Not surprisingly, Ban Ki-moon of South Korea who will soon be anointed as the second Asian Secretary-General of the UN has threatened to virtually plunge headlong into the current nuclear crisis in his neighbourhood. Perhaps much to the delight of the Americans, he has said he will use his mandate as UN Secretary-General to convince the North Koreans to give up their quest for nuclear weapons.

"As I have gained much deeper understanding and experience into the inter-Korean relationship, including North Korea, I think I will be in a much better position to handle this issue as Secretary-General," he said last week. He also made the point that although current Secretary-General Kofi Annan has kept himself engaged in the North Korean crisis, he has not been able to visit Pyongyang during the last 10 years of his tenure as UN chief.

But how far Ban will succeed in his mission is left to be seen -- judging by the unpredictability of North Korean leaders and their determination to go nuclear at any cost. The US, which is also determined to prevent the expansion of the current nuclear monopoly, has publicly threatened the North Koreans, warning them against the testing of any weapons. Last week the Assistant Secretary of State for East Asian and Pacific Affairs Christopher Hill was unusually blunt: "We are not going to live with a nuclear North Korea. We are not going to accept it." He also said that North Korea can have a future or it can have nuclear weapons. "But it cannot have both."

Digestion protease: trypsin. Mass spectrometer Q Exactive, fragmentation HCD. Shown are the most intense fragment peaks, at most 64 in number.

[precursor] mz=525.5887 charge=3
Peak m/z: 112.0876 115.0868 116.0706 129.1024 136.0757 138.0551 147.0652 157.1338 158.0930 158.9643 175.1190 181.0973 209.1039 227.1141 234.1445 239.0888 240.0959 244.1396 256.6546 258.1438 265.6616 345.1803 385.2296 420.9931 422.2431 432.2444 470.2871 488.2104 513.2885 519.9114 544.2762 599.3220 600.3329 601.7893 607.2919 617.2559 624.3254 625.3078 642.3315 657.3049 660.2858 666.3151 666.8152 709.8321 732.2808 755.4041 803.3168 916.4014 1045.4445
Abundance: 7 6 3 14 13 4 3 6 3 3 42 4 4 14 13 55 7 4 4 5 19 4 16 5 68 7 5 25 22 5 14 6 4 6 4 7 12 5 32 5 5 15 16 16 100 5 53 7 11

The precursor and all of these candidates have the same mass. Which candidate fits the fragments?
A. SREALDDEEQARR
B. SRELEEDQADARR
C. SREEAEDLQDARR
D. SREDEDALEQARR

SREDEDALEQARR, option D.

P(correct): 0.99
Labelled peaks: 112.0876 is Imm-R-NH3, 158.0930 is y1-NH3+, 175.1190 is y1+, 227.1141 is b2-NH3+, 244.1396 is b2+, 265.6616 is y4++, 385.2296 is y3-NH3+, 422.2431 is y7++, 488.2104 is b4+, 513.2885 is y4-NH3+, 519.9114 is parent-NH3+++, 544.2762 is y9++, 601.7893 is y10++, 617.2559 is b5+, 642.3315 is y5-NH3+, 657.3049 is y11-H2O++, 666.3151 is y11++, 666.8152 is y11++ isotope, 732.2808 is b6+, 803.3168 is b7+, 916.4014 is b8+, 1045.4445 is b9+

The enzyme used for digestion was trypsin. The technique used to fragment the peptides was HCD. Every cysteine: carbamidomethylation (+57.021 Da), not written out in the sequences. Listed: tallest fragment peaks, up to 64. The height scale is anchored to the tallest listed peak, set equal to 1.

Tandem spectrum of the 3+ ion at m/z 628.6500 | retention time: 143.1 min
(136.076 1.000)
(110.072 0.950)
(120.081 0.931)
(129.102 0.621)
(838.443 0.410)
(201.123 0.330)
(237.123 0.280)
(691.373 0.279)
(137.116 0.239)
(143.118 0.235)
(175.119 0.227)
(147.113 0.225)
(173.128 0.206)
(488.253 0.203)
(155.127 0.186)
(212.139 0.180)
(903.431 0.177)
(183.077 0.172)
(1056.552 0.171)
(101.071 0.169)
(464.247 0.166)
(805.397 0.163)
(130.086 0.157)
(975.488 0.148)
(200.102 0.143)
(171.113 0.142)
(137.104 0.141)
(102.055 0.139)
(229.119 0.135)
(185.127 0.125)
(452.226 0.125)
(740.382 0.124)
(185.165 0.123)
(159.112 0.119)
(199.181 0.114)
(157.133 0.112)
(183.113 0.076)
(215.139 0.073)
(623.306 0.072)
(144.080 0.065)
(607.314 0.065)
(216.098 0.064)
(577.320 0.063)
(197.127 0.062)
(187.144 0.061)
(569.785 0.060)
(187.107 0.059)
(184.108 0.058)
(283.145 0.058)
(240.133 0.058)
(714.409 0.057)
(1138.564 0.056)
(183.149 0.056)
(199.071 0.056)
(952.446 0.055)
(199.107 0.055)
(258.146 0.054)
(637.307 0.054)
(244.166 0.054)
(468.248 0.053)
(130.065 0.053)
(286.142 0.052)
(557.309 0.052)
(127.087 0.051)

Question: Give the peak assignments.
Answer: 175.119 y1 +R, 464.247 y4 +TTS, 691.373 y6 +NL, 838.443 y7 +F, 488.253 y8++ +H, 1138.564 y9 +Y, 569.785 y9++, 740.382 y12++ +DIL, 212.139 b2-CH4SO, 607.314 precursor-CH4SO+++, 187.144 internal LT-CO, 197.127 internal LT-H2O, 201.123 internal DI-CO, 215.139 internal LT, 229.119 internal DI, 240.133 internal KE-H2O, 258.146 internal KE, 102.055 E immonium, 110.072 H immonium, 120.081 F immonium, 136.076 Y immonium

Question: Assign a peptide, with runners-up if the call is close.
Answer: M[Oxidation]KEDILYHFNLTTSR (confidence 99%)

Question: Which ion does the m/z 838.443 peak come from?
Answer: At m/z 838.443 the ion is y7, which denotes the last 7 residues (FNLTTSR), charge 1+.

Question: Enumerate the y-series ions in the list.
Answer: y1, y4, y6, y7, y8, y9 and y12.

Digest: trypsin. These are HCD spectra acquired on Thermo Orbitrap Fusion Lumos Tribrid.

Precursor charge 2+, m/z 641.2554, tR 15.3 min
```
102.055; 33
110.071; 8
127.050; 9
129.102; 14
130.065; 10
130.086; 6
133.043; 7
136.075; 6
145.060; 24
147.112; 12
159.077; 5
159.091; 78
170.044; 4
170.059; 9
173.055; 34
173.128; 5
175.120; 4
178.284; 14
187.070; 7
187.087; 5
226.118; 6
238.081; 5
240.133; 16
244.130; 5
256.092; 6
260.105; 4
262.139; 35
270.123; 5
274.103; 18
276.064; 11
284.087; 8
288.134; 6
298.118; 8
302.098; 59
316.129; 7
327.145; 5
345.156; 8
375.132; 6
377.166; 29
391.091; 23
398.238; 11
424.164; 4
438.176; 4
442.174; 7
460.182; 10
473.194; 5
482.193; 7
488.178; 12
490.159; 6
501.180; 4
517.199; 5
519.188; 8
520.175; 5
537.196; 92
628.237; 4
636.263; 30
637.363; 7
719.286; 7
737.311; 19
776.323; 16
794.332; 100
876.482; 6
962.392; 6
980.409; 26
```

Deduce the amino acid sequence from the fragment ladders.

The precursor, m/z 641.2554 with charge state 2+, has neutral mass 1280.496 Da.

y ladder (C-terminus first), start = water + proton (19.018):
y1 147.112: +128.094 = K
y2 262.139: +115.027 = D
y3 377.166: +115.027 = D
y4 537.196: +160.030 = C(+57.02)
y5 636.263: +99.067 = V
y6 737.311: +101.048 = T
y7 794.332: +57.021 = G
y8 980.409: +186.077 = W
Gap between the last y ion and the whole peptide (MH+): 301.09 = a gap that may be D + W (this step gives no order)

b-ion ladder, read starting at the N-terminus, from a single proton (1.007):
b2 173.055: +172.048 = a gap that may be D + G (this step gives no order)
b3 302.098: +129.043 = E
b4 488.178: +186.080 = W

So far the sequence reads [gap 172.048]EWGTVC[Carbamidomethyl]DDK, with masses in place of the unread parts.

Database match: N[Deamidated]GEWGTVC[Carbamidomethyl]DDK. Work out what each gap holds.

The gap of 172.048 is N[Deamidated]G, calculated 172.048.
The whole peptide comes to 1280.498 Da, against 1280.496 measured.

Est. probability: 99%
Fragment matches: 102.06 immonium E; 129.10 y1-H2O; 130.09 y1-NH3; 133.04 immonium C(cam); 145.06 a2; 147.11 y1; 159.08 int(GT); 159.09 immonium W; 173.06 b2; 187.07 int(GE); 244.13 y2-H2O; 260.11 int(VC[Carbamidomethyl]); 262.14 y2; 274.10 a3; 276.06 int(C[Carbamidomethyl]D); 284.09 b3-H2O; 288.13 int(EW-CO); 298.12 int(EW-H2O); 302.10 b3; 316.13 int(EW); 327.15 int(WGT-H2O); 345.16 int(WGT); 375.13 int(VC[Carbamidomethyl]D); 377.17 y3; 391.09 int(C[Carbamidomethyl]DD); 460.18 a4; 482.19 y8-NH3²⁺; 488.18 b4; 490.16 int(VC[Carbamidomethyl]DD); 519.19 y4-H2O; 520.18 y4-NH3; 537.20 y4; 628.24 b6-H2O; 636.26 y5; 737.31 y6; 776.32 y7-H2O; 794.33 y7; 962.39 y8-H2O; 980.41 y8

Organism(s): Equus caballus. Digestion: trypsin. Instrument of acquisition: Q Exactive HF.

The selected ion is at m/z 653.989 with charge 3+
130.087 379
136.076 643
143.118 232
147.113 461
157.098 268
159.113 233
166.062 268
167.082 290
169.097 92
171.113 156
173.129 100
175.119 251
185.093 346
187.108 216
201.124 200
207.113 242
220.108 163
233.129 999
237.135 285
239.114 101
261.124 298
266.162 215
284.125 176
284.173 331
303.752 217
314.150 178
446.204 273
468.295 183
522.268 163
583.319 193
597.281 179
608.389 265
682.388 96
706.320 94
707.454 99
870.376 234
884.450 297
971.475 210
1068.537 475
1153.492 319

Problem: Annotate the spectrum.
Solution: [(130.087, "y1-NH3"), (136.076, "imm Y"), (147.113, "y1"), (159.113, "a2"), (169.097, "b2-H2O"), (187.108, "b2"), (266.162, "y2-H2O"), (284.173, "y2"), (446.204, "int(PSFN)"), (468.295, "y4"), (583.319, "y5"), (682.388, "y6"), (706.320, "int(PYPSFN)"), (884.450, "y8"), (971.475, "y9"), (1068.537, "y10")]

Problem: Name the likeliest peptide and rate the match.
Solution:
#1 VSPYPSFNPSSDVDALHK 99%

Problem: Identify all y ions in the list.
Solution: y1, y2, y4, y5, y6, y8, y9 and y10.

In an interview with the New York Times, Hill warned that North Korea would not be permitted to get away with its nuclear testing -- unlike Pakistan. The Pakistanis suffered three years of US economic and military sanctions after they tested their nuclear weapons back in 1998. But after Pakistan decided to cooperate with the US on the war against terrorism, the sanctions were lifted. "This ain't Pakistan," Hill was quoted as saying, in a comparison with North Korea.